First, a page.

By Scott B. Wilson
Italy’s greatest cycling superstar, Gino Bartali, is best known for winning the 1938 Tour de France, then huffing cigarettes and downing chianti for ten years before winning again in 1948. It’s considered one of the most unprecedented comebacks in sports history, but recently historians and journalists discovered Bartali’s involvement in a far more dramatic plot – rich in clandestine subterfuge and unsung heroism – that took place between his two epic wins, at the behest of World War II.
It’s a story that defies plausibility: a priest and forgery expert, Father Niccacci, and an atheist printer, Luigi Brizi, enlist professional cyclist Gino Bartali to use his celebrity status and the ease of movement that comes with it to transport fake passports to Italian Jews and other at-risk populations hidden in monasteries and safe-houses throughout Nazi/Fascist-controlled Italy. By rolling documents and stuffing them in his handlebar and seat tube, Bartali personally saved hundreds of people and kept it a secret (he didn’t even tell his wife!) until making a meek admission on his deathbed.
Now as harrowing as the current worldwide political flavor may be for believers in democracy, things aren’t quite as bad as they were in Bartali’s time. Nonetheless, it might do the cycling contingent of a republic well to take a few tips from the Italian champion’s heroism.
So, should anybody ever need to their adapt their training routine to double as a covert messenger service, here are the best places to hide documents on la bicicletta.
As an international celebrity bike racer, Bartali enjoyed more freedom of movement around the countryside than regular citizens, though he still had to stop and submit to searches at road barricades. Apparently, the authorities didn’t think to unplug his bar ends.
But I would like to point out that underneath the bar wrap is a great spot to hide documents, provided you bring along some finishing tape for re-wrapping.
Because it’s slightly less obvious than inside the handlebars, the hollow of a seat post conceals a rolled parchment nicely. Depending on the tube’s internal diameter, a bar plug or wine cork will work to keep the docs from falling into the bottom bracket.
Here’s a secret hiding spot that has only come about since the advent of threadless headsets: behind the handlebars. The modern stem has about thirty cubic centimeters of wasted space inside, might as well use it for smuggling.
Shimano users might also want to take advantage of the watertight space behind the Hollowtech II crankset’s preload bolt. Just make sure to clean out the grease first.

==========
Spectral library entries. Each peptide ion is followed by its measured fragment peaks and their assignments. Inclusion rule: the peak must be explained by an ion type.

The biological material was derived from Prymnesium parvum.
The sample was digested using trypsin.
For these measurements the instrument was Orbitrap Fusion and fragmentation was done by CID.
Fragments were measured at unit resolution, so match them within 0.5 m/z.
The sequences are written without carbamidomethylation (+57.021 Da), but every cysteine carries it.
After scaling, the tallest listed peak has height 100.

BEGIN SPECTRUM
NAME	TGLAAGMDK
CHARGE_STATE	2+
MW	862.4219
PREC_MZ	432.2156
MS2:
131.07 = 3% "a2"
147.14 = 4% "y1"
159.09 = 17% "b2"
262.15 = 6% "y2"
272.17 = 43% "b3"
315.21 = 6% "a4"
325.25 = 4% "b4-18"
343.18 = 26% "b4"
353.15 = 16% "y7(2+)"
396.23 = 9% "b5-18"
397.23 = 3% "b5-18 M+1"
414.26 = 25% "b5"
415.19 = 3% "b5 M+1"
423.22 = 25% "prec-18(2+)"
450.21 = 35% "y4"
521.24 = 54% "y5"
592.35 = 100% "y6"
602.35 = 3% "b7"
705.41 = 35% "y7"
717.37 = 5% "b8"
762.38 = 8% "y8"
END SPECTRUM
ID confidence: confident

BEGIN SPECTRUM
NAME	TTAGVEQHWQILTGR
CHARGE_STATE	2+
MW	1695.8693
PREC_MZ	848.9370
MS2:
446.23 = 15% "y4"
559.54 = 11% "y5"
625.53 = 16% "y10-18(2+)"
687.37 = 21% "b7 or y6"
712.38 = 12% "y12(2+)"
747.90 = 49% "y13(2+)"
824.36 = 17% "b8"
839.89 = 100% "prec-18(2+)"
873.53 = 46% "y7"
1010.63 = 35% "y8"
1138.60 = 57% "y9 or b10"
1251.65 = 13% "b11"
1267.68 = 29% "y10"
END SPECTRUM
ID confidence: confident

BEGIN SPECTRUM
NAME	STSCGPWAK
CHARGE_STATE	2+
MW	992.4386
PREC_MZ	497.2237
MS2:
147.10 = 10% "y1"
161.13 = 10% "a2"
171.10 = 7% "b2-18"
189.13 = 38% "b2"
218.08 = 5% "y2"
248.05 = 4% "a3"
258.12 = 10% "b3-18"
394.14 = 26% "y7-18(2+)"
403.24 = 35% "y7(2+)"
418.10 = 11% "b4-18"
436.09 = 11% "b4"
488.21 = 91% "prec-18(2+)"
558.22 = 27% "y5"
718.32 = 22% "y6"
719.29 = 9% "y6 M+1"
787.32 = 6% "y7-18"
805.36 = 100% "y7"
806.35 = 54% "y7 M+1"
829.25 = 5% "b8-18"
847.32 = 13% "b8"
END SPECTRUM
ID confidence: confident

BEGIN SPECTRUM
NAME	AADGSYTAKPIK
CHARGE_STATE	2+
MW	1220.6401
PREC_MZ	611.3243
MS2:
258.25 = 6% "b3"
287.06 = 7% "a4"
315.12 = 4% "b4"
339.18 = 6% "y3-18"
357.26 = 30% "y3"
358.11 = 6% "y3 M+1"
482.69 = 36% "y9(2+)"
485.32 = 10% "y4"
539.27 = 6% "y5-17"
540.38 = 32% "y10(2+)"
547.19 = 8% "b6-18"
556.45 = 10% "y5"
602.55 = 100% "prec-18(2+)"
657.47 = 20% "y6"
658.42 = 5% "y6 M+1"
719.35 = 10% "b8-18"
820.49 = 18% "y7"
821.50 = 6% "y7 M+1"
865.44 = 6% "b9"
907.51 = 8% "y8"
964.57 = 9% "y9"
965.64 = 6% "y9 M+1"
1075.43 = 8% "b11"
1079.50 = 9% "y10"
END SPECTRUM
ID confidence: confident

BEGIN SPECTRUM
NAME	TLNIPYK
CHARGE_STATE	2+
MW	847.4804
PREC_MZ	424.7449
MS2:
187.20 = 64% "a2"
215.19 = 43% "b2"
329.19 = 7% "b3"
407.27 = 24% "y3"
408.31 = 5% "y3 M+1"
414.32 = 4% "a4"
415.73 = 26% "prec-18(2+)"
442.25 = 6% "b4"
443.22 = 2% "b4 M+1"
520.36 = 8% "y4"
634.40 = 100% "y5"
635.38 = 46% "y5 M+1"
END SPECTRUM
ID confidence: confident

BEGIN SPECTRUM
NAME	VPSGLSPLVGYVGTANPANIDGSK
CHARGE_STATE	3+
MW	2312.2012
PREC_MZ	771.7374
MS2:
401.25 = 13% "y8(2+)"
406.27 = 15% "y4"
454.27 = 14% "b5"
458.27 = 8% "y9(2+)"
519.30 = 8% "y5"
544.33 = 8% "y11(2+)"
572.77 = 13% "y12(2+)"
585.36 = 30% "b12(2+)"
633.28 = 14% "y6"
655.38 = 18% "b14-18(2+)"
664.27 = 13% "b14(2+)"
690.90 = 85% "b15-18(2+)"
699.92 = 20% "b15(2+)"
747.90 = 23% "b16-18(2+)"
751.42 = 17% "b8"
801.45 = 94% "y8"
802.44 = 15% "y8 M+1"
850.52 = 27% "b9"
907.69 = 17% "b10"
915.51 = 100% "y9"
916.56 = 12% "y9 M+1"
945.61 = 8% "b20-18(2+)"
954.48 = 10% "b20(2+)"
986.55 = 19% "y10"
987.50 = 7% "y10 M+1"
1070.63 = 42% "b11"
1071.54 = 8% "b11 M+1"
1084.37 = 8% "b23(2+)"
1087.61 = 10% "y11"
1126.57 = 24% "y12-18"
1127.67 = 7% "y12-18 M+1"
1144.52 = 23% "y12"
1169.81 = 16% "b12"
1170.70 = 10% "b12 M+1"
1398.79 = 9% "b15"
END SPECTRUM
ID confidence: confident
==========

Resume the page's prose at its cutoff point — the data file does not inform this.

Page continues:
It is said that as Bartali became increasingly nervous of his frontline role in the plot to undermine the Nazis and the Fascists, he took greater precautions to hide docs in ever more challenging locations. But one of the hardest storage spots to find on a bike is also the one with the greatest capacity: the downtube. On most –but not all– bicycles the downtube can be accessed by removing the crank and bottom bracket. On a steel frame, sandwiching the docs to the inner tube with a powerful magnet will keep them in place.
A nefarious reader might see this article and draw certain felonious conclusions. But to be clear, Bicycle Times and all its affiliates do not condone the use of bicycles to smuggle narcotic contraband, and this article is in no way intended to be a guide on how to turn a cyclist into a drug mule (we’ll save that discussion for an article on Pablo Escobar’s continental racing team). This is a work of speculation designed to entertain and provide historical context to the life of Gino Bartali during WWII. So, we will be extremely disappointed if dozens of drug-totting bikers show up to the after parties of any Bicycle Times or Dirt Rag sponsored events, and start passing out “freebies.” That would be, like, very uncool.
Want to learn more about Gino Bartali and his wartime efforts? I suggest starting with Pedalare! Pedalare! by John Foot, followed by Road to Valor by Aili and Andres McConnon. The 2014 film My Italian Secret also provides some excellent first-person accounts from individuals saved by Bartali, though I take issue with the anachronistic bicycle they use in the cut-away scenes to represent Bartali ([Caution: nerd alert ahead] it has a parallelogram-style derailleur, which Bartali famously refused to implement on any of his racing setups). Still, it’s a nice movie.Tweet Print